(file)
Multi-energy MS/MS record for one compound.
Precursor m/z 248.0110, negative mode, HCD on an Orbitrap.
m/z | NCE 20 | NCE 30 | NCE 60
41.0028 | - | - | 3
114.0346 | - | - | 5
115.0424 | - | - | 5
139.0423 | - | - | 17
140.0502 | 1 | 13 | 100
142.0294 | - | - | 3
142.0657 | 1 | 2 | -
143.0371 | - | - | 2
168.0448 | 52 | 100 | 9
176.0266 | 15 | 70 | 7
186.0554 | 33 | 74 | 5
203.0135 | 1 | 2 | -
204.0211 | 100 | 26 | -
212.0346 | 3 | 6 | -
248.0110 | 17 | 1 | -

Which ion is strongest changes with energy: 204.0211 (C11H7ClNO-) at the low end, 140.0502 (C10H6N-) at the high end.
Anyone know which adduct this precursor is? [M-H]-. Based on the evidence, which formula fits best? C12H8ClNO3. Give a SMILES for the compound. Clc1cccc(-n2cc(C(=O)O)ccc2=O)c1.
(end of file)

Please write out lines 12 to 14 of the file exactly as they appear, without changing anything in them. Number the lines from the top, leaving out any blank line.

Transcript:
168.0448 | 52 | 100 | 9
176.0266 | 15 | 70 | 7
186.0554 | 33 | 74 | 5